What is Skin Cancer? Skin cancer occurs when skin cells grow and transform abnormally. When these abnormal cells grow, they…
Actinic Keratosis: Signs and Symptoms
What Is Actinic Keratosis?
Actinic keratosis are scaly patches on your skin that develop over time from sun exposure. Mostly found on the back of hands, forearms, scalp, neck, lips, and face, these patches enlarge slowly. Actinic keratosis is also known as solar keratosis, and usually appears in people over the age 40.
While it is not common, actinic keratosis patches can become cancerous. In order to reduce your risk of actinic keratosis, be sure to minimize your sun exposure and use protection when you are. The symptoms of actinic keratosis are:
- Typically, rough, dry, scaly patches of skin that are smaller than 1 inch in diameter.
- Flat or slightly raised patch or bump on the top layer of skin.
- Sometimes can appear as a hard, wart-like surface.
- Patches can be pink, red, or brown.
- Itching or burning in the affected patches
You should seek out your doctor’s advice when you develop a new spot or when a previous spot changes (grows/bleeds), so that they can evaluate if it is cancerous or not.
Some people are more at risk for developing actinic keratoses than others. Characteristics that put a patient more at risk are:
- Over the age of sixty
- Have light-colored skin and blue eyes.
- Tend to get sunburns easily.
- Have had serious sunburns in the past.
- Have been in the sun frequently over their lifetime.
- Have human papillomavirus (HPV)
How Is It Diagnosed?
Actinic keratosis is typically diagnosed by you dermatologist. They will take a look at the patches and be able to identify the condition. On occasion, your doctor might take a skin biopsy. This is a small procedure where the dermatologist will remove a small bit of your skin and examine it under a microscope to get a better idea of what the skin abnormality is.
Usually, actinic keratosis patches disappear on their own but can redevelop after further sun exposure. Actinic keratoses should be removed to avoid any risk of skin cancer. If any of your lesions become inflamed, enlarged, bleed, become red, or harden these are all signs of the condition developing into skin cancer. The main treatment option for actinic keratosis is medication. The dermatology medications that are prescribed to treat actinic keratosis are topical gels and creams. Some of these products include:
- Fluorouracil cream (Carac, Fluoroplex, Efudex)
- Imiquimod cream (Aldara, Zyclara)
- Ingenol mebutate gel (Picato)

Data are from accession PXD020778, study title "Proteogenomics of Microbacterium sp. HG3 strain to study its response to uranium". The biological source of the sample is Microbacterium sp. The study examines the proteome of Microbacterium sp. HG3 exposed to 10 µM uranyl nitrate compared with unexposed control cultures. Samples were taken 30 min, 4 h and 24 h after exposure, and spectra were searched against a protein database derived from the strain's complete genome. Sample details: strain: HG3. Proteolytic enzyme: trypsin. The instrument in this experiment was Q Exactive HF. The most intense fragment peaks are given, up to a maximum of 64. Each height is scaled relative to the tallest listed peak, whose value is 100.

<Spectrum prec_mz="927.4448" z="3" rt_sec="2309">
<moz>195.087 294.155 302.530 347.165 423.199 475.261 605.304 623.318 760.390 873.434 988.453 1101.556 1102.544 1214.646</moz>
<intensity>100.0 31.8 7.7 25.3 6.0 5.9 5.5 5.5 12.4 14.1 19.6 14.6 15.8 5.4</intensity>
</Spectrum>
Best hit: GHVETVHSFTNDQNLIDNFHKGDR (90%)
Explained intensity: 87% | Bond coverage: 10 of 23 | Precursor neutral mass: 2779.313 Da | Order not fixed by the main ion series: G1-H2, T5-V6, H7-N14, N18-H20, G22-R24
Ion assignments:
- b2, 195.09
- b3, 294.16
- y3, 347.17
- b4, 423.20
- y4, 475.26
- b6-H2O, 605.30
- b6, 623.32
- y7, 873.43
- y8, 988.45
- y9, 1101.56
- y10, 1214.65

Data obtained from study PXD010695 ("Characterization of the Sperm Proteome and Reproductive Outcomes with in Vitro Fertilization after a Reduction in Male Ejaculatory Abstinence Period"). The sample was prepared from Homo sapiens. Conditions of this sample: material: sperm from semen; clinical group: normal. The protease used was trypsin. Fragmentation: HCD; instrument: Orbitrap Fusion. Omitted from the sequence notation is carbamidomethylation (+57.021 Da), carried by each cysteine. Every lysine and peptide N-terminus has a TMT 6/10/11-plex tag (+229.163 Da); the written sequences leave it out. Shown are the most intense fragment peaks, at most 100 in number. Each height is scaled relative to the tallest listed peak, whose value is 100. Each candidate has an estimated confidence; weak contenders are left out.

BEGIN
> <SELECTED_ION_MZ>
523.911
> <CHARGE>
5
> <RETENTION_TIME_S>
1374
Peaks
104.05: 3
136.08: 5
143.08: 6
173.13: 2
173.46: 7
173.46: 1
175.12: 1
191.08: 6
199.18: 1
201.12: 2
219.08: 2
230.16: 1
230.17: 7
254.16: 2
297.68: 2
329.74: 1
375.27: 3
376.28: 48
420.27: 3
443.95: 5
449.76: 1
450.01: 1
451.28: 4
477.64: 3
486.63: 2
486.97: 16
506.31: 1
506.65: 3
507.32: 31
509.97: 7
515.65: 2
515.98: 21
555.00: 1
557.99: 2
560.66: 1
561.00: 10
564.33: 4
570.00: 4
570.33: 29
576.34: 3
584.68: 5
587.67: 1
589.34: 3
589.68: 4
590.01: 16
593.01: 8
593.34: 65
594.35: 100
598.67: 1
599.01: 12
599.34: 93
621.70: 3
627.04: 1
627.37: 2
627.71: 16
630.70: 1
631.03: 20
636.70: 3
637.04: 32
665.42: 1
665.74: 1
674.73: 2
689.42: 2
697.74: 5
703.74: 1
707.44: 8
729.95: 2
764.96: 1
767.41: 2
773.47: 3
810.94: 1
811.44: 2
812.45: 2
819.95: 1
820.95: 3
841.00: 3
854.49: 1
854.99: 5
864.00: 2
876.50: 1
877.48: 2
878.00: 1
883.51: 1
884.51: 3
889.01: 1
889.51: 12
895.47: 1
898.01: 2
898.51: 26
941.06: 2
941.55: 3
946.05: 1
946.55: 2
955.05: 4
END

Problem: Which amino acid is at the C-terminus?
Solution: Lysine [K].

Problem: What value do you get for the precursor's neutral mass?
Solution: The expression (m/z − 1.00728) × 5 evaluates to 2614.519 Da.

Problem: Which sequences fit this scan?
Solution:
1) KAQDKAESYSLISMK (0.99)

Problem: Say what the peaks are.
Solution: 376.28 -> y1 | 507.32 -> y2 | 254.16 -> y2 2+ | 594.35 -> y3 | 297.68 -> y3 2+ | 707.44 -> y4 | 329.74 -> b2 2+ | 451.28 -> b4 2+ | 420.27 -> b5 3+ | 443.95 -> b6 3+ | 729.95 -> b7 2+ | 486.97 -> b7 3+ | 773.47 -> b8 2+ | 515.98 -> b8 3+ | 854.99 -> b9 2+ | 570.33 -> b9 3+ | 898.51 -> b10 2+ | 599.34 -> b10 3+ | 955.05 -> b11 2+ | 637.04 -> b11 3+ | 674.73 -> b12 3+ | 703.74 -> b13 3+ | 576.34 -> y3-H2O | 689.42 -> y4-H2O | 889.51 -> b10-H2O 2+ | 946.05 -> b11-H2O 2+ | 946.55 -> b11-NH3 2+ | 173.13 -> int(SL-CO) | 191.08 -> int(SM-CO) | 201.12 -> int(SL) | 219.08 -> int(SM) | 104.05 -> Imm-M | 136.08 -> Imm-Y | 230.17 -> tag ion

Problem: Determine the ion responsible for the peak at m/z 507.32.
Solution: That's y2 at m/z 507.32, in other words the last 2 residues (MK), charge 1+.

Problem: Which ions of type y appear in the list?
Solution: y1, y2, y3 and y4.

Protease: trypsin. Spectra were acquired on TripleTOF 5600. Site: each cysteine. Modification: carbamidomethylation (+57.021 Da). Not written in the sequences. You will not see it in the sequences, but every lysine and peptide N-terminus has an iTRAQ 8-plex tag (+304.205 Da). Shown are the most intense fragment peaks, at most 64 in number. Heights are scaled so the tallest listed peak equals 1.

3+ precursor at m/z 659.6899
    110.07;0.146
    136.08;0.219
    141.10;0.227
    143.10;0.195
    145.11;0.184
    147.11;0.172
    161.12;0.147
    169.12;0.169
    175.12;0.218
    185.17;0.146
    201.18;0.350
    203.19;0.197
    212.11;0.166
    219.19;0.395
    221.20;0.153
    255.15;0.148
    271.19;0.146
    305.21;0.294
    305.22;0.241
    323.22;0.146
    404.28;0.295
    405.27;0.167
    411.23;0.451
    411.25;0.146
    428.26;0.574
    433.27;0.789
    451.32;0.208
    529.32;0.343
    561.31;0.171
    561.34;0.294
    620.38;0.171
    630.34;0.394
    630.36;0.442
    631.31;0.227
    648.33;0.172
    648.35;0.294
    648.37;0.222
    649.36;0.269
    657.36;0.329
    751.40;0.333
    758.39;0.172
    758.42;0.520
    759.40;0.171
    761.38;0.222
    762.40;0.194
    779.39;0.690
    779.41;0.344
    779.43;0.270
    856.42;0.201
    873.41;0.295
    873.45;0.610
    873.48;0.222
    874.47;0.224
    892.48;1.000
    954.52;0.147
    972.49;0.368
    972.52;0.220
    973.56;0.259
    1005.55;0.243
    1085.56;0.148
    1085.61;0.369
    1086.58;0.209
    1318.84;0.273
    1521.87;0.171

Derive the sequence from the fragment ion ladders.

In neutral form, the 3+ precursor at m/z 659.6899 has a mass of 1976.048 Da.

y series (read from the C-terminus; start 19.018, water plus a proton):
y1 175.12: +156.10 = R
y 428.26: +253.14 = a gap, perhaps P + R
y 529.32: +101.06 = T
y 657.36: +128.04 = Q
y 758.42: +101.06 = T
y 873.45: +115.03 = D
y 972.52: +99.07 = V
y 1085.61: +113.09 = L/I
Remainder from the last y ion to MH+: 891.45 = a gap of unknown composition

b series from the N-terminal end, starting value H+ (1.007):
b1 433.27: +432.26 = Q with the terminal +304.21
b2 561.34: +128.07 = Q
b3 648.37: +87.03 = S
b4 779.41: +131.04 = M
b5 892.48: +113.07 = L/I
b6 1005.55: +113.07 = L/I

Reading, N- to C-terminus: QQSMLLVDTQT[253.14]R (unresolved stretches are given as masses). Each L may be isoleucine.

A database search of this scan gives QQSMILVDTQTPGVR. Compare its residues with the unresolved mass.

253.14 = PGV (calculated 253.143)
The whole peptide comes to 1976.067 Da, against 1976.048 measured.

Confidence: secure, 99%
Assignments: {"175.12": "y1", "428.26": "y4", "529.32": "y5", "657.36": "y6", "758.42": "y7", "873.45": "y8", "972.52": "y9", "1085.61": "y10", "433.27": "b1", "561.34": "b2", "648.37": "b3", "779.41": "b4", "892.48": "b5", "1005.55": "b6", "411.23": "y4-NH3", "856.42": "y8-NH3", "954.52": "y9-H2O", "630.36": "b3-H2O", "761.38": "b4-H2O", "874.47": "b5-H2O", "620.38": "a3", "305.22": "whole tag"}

- Diclofenac gel (Voltaren, Solaraze)
Other treatments include:
- Cryotherapy (freezing). Patches can be removed by freezing them. After freezing, blistering will occur and once the blister heals, new skin will form, and the lesion will be gone.
- Curettage (scraping). This procedure involves your doctor using a device to scrape off the damaged cells.
- Photodynamic therapy. This type of therapy is a two-part treatment. The first part of treatment occurs when your doctor applies a solution that makes the AK patches sensitive to light. After about an hour, your doctor will then apply a blue or red light to the patch. The light when paired with the solution destroys the patches. Most patients need two treatments about three weeks apart.
- Chemical Peel: Medical chemical peels can be performed by your doctor. The peel will destroy the top layers of the skin and new, healthy skin will grow in its place.
In addition to medical treatment, there are steps that you can take to prevent your risk of developing AK.
- When you are going into the sun, wear clothing that protects your skin. Hats and long sleeve shirts will do the trick.
- Try not to go outside during hours when the sun is at its brightest.
- Never use tanning beds
- Always apply SPF of 30 or higher when going outside. Even if it is not sunny, UV rays can still penetrate your skin causing sun. Using sunscreen with at least SPF 30 will block both the harmful UVA and UVB rays.
Be sure to check your skin regularly to ensure there are no signs of actinic keratosis. Additionally, if you have bumps, birthmarks, moles, or freckles be sure to note if there are any physical changes to these. If you do have symptoms, reach out to your doctor to seek treatment immediately.